All this against a backdrop of rising costs of living and stagnating wages both in their “day jobs” and the inability of musicians to charge more per performance due to the assumption that audiences and venues are unwilling to pay – an assumption that has gone unchallenged for decades.
As venues have reopened after Melbourne’s 18-month shutdown, there has been a growing awareness of what live music is really worth – and a question of whether ticket prices should be increased to support those who make this possible. However, in the absence of bargaining power and entrenched assumptions about what punters are willing to pay, musicians remain among Australia’s most undervalued cultural workers. And to be frank, those who benefit the most from this arrangement are the venues and the promoters.
Small concert halls are special spaces. Although they operate as for-profit small to medium-sized businesses, they also serve as social and community hubs for music scenes, often prioritizing an emerging band over a profitable night. However, too often this contribution comes at a cost to musicians.
Serious intervention is needed to raise the bar for everyone in the live music industry. Moving to a minimum rate of pay for musicians is the catalyst we need to value their cultural work accordingly.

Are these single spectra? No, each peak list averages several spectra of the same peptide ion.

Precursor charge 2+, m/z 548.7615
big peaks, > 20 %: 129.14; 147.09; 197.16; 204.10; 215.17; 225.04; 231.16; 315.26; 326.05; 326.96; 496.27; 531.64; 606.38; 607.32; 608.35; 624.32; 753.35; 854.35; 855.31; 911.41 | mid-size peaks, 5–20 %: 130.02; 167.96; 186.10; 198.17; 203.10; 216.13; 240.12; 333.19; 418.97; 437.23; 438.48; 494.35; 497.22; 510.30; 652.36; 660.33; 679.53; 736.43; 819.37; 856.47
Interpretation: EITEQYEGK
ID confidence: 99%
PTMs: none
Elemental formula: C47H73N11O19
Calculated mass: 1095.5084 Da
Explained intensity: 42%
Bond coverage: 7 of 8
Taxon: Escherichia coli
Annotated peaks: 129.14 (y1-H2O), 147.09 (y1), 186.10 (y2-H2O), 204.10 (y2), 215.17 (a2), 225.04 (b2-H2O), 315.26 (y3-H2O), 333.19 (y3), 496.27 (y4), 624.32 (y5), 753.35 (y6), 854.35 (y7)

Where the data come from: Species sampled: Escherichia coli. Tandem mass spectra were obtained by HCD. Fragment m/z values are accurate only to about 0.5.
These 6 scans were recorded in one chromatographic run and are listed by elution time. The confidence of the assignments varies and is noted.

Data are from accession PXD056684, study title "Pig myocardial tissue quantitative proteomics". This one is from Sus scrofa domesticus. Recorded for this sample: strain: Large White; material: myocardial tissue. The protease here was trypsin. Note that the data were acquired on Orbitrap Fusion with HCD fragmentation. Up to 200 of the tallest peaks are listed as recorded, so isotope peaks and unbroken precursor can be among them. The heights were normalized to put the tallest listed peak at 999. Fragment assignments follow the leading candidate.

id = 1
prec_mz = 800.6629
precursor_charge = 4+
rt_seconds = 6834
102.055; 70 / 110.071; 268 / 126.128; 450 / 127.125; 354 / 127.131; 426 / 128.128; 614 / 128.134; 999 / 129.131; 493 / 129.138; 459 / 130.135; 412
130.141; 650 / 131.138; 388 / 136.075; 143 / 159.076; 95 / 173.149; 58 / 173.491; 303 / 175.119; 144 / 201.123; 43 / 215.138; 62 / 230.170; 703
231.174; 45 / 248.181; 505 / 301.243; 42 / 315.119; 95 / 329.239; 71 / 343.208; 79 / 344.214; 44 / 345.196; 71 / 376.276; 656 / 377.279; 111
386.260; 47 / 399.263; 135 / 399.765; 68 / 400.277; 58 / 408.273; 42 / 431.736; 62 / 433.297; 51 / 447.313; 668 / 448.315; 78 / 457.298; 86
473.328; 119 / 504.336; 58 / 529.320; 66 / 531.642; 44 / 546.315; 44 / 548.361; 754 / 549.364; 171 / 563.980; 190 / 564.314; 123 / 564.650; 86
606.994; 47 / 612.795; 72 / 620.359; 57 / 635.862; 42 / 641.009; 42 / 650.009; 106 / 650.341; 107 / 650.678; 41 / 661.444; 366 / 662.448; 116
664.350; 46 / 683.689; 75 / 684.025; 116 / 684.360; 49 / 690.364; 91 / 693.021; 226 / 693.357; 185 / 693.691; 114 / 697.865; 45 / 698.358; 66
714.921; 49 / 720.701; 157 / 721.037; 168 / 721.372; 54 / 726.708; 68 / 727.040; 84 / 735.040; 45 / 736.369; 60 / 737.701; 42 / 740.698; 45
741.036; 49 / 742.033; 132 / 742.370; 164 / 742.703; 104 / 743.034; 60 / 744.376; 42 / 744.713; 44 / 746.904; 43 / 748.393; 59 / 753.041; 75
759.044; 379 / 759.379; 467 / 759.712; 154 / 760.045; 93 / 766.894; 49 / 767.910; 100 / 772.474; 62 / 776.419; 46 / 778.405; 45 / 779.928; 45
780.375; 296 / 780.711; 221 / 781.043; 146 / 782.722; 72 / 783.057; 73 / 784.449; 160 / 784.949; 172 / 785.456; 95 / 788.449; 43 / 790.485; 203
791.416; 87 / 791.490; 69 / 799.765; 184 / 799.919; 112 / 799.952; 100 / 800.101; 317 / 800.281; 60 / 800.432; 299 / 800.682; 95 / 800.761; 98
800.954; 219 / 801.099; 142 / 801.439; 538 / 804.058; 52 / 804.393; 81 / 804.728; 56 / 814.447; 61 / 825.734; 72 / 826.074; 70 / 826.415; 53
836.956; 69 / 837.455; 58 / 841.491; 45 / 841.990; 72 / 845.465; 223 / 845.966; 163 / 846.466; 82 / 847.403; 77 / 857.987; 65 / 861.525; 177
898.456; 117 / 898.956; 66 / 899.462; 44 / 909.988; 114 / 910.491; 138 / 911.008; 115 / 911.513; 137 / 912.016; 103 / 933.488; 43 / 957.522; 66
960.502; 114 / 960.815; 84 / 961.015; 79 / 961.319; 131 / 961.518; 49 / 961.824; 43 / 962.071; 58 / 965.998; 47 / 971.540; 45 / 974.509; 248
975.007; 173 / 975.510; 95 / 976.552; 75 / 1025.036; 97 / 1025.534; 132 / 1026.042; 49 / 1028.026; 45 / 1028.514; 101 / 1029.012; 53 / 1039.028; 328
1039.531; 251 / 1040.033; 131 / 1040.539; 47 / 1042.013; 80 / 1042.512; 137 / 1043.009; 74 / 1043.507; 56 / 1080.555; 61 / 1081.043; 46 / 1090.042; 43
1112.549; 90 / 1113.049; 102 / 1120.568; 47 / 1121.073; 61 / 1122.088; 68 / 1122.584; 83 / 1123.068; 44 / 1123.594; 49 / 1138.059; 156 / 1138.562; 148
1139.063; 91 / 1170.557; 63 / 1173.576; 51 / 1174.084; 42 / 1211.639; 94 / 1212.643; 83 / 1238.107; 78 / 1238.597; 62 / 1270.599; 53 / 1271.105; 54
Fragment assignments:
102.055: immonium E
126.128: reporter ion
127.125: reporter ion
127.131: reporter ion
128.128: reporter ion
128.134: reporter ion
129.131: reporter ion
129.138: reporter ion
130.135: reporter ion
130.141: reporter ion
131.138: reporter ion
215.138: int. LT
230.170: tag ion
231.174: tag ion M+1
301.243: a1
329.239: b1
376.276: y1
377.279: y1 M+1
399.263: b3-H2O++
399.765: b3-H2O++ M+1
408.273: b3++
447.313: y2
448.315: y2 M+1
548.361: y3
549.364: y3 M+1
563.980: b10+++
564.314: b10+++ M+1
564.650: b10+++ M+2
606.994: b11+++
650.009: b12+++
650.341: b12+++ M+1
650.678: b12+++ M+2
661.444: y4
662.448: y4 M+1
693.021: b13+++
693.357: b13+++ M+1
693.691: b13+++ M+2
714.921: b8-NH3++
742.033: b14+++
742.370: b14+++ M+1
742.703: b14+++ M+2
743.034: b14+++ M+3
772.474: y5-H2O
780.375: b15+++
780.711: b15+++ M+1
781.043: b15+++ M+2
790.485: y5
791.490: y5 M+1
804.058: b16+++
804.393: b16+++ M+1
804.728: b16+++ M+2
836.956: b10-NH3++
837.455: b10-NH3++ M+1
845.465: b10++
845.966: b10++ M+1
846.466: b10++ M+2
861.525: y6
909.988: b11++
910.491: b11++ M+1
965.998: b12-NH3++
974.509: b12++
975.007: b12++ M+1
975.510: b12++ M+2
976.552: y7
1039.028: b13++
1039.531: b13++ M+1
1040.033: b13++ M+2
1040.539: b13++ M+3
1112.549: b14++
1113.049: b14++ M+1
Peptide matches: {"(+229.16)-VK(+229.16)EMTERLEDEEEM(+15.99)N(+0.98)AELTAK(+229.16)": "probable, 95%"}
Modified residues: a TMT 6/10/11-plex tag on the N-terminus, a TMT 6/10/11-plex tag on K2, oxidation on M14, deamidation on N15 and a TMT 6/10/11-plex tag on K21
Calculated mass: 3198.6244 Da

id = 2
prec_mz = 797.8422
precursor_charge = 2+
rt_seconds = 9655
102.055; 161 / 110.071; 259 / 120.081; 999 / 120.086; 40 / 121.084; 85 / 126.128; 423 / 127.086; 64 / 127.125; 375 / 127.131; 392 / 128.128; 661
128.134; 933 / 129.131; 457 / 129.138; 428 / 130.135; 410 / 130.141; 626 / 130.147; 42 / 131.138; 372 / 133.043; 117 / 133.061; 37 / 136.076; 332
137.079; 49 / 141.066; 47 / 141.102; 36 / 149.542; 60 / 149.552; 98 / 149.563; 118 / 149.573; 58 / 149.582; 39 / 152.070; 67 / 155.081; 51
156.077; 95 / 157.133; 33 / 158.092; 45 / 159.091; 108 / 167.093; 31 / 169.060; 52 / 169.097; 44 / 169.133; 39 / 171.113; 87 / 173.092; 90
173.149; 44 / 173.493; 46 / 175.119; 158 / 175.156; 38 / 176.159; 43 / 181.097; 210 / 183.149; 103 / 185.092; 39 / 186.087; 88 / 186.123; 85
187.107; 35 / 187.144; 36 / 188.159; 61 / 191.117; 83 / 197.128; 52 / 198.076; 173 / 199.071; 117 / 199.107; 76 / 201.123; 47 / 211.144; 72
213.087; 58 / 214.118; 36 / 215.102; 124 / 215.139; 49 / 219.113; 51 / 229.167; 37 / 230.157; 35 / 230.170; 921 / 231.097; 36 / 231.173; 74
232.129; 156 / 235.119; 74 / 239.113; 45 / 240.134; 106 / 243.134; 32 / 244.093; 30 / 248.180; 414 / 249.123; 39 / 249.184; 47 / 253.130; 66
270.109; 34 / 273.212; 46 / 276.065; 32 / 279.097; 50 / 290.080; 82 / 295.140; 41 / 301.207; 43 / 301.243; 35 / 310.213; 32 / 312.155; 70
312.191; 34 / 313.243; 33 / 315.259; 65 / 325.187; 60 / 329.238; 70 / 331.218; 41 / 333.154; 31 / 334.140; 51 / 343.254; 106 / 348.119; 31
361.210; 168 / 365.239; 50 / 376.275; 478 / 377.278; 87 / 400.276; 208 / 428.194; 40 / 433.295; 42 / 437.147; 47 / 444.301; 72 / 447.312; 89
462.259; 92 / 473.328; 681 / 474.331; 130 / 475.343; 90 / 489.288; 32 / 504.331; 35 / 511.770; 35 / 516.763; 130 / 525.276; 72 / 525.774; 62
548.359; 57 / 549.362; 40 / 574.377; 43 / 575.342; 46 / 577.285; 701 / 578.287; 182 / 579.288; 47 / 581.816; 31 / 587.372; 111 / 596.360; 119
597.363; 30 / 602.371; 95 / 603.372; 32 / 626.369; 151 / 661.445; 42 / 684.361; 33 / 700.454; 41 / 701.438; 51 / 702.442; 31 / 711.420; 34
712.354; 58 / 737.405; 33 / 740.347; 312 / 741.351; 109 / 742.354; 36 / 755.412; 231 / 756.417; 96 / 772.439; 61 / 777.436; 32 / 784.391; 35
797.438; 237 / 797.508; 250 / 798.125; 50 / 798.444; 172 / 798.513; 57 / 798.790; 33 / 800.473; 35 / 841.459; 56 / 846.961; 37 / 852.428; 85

Of course, this fundamental change would come with a start-up process. Ticket prices would quickly catch up to their real value, and there would be a short-term shock to audiences and the profit margins of smaller venues.
But the focus on potential risks shows our lack of imagination as to what else we could do to support a truly thriving cultural landscape.
Elsewhere, France has a long history of direct subsidies to artists in the form of an unemployment insurance scheme, as well as numerous small non-profit public concert halls run by national and local governments.
In Ireland, a basic income for artists is being piloted, paying 2,000 artists the minimum wage for three years. In Korea, a basic income for young people has been piloted with great success, which would have obvious implications for young musicians.
Setting a minimum floor on disposable income for artists is an obvious and productive policy – as is a minimum rate of pay for musicians.
Sure, some venues might fail (as they already do now), but those that survive will be able to attract better talent.
Niche genres such as grindcore, reggae, or punk might also move into non-profit DIY spaces, but that doesn’t mean commercial audiences for those genres will cease to exist. In fact, minimum wages for musicians and greater government involvement may increase the number of community- or audience-run live music spaces in Australia, such as the recent push for co-operative or community halls in the UK. United.
I have a lot of affection for small venues like The Tote. I’ve played on this stage and danced in this pit many times. This is where I met my partner at 3am after the annual Renegade Pub Football League ball.
What made these moments possible – what kept them alive – was the talent of the musicians who played, and who were underpaid for a generation.
These musicians are workers. Don’t make them pay the bill.